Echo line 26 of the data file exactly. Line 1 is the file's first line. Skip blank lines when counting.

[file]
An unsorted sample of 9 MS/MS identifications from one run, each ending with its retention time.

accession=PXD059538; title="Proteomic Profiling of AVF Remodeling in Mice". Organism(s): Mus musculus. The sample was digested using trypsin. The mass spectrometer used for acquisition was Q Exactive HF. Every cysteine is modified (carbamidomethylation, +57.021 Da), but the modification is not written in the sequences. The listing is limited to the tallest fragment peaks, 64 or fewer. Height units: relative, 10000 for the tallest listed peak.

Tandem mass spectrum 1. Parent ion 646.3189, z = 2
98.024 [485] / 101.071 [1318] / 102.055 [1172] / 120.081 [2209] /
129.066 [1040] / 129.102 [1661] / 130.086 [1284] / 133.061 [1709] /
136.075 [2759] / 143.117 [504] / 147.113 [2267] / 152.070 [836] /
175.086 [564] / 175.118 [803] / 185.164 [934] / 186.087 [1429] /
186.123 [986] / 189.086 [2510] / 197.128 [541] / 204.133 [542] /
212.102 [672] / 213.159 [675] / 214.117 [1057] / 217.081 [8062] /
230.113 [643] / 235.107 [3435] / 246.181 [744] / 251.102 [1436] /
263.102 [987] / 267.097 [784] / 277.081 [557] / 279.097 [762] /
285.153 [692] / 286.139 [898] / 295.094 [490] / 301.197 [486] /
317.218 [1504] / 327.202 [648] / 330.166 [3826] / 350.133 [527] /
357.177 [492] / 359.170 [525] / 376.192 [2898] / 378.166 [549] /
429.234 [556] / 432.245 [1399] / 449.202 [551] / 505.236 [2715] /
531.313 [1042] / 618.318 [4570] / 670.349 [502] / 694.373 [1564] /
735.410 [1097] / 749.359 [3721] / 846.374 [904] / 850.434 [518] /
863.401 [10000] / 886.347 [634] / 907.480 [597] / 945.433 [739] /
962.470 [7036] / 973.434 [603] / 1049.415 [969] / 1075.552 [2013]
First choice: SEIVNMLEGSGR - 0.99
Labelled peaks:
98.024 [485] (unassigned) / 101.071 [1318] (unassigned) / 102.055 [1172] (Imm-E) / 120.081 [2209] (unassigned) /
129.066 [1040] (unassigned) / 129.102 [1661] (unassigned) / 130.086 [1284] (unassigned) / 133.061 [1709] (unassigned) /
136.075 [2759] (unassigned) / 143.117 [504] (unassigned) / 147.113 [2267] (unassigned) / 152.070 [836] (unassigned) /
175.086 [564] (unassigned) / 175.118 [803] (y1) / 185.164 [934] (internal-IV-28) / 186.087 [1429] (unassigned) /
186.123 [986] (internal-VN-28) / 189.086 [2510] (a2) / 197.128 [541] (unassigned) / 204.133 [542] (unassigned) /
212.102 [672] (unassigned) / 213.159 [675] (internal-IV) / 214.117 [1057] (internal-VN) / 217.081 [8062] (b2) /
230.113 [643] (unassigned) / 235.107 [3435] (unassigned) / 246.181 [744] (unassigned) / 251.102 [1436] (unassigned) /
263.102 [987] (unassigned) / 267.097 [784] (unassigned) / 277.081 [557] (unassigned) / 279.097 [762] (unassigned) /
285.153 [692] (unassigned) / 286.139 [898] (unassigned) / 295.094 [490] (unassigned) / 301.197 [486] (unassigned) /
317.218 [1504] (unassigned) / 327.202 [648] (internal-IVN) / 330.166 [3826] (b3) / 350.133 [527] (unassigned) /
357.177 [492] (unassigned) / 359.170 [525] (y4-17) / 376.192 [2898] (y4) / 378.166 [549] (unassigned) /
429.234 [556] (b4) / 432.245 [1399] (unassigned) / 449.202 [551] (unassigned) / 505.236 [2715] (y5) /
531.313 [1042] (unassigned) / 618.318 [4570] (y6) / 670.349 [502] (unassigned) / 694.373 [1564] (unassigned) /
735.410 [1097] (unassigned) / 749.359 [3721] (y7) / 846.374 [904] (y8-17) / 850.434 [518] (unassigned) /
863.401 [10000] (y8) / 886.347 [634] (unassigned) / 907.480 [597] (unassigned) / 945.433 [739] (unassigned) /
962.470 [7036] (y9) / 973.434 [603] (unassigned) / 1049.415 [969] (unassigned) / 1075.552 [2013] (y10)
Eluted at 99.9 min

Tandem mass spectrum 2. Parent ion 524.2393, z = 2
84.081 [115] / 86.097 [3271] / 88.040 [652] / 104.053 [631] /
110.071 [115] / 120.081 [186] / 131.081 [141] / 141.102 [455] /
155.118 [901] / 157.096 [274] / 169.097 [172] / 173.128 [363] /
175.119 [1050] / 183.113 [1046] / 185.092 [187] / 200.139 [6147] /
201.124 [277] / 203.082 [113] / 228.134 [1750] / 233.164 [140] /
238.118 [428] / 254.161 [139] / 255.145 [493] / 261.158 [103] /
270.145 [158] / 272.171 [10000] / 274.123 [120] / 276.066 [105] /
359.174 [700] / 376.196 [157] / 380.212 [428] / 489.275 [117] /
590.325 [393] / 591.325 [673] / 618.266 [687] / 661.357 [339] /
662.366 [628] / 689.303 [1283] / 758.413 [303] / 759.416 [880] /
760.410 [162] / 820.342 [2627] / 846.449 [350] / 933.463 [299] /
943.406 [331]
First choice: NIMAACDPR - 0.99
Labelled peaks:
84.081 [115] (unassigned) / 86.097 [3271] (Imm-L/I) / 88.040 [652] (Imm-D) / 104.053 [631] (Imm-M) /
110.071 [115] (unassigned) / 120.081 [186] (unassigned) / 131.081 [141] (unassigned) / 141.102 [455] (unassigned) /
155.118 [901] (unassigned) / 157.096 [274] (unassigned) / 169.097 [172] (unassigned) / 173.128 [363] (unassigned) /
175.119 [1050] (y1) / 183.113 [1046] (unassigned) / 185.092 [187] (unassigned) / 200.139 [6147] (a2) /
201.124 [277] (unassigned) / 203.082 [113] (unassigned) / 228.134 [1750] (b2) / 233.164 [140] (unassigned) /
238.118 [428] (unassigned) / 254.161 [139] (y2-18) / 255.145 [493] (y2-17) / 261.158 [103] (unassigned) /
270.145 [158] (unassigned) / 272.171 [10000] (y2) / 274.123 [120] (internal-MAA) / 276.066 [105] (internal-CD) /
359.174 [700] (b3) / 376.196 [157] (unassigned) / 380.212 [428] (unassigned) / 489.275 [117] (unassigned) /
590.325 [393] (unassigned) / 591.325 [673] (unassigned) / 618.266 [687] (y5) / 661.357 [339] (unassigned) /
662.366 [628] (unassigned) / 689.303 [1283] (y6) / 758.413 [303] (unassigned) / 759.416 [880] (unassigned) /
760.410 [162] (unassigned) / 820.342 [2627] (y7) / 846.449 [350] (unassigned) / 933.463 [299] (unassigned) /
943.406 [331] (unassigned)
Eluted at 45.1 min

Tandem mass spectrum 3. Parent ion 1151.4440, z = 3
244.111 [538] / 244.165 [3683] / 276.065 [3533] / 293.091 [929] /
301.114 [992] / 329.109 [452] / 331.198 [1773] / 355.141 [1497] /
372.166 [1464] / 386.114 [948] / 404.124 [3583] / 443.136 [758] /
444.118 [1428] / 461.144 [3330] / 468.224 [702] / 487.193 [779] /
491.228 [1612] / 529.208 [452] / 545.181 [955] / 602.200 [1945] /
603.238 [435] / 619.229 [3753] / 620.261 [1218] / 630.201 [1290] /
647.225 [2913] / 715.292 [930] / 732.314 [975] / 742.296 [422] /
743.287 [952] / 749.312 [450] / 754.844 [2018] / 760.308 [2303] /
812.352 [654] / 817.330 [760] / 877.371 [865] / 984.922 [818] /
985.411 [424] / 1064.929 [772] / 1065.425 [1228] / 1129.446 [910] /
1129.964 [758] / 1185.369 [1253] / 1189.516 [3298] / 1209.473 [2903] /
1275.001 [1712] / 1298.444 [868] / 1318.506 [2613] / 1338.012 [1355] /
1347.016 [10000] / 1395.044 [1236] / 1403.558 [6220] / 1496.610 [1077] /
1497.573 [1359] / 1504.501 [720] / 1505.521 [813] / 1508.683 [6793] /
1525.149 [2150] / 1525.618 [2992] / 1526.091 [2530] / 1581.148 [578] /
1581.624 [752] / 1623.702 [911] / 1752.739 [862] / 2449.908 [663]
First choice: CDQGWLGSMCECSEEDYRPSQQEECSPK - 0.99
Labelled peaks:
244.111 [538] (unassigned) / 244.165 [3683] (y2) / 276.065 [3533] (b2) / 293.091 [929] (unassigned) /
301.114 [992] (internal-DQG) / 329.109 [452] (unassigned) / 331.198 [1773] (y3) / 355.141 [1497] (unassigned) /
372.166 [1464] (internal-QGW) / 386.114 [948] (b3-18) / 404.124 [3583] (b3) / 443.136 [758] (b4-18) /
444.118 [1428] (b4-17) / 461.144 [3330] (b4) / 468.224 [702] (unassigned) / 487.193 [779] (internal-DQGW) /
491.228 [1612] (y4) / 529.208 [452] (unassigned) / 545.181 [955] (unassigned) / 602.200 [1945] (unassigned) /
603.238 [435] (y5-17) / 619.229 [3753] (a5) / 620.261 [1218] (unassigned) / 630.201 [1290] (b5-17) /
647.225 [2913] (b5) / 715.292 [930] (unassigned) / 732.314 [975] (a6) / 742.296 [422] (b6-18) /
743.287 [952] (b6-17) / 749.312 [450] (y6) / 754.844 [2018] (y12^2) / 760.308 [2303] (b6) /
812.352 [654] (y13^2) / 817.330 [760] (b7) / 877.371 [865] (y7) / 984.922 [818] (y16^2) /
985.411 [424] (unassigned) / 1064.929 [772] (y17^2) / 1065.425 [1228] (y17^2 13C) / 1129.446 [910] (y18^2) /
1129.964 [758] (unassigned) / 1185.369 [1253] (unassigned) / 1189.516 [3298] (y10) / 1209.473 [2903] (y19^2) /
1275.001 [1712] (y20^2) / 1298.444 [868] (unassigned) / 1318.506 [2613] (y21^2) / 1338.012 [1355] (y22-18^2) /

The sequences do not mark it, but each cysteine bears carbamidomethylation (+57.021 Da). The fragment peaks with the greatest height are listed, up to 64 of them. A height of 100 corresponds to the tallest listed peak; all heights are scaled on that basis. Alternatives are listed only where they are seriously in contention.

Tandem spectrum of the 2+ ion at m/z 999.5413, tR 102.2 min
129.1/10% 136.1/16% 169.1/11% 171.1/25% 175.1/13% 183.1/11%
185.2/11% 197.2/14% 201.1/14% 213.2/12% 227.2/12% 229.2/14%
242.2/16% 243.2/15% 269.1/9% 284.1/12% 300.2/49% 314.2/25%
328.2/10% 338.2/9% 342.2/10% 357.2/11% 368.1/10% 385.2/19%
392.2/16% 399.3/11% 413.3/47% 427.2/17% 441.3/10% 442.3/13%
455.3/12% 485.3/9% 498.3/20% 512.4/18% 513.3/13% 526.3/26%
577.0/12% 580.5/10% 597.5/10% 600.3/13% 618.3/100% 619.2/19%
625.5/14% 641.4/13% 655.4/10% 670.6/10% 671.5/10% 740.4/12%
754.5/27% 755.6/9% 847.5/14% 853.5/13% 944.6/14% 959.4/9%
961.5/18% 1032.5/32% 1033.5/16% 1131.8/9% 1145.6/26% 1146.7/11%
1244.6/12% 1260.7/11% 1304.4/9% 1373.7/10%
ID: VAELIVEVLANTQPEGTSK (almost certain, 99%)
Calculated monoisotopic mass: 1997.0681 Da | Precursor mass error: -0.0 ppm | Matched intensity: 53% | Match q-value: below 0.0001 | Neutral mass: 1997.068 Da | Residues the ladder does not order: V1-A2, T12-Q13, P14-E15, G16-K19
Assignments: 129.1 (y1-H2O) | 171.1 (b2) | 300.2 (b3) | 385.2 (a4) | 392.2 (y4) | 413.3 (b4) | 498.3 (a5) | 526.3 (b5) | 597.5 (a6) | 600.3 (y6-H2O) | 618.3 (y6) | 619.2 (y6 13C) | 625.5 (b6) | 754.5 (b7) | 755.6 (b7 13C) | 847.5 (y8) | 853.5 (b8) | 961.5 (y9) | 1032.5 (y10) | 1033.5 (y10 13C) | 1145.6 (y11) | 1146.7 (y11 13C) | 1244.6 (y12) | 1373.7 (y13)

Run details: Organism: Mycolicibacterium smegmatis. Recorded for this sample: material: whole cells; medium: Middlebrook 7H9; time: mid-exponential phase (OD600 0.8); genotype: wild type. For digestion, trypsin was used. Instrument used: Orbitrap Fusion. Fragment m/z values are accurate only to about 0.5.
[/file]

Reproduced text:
186.123 [986] (internal-VN-28) / 189.086 [2510] (a2) / 197.128 [541] (unassigned) / 204.133 [542] (unassigned) /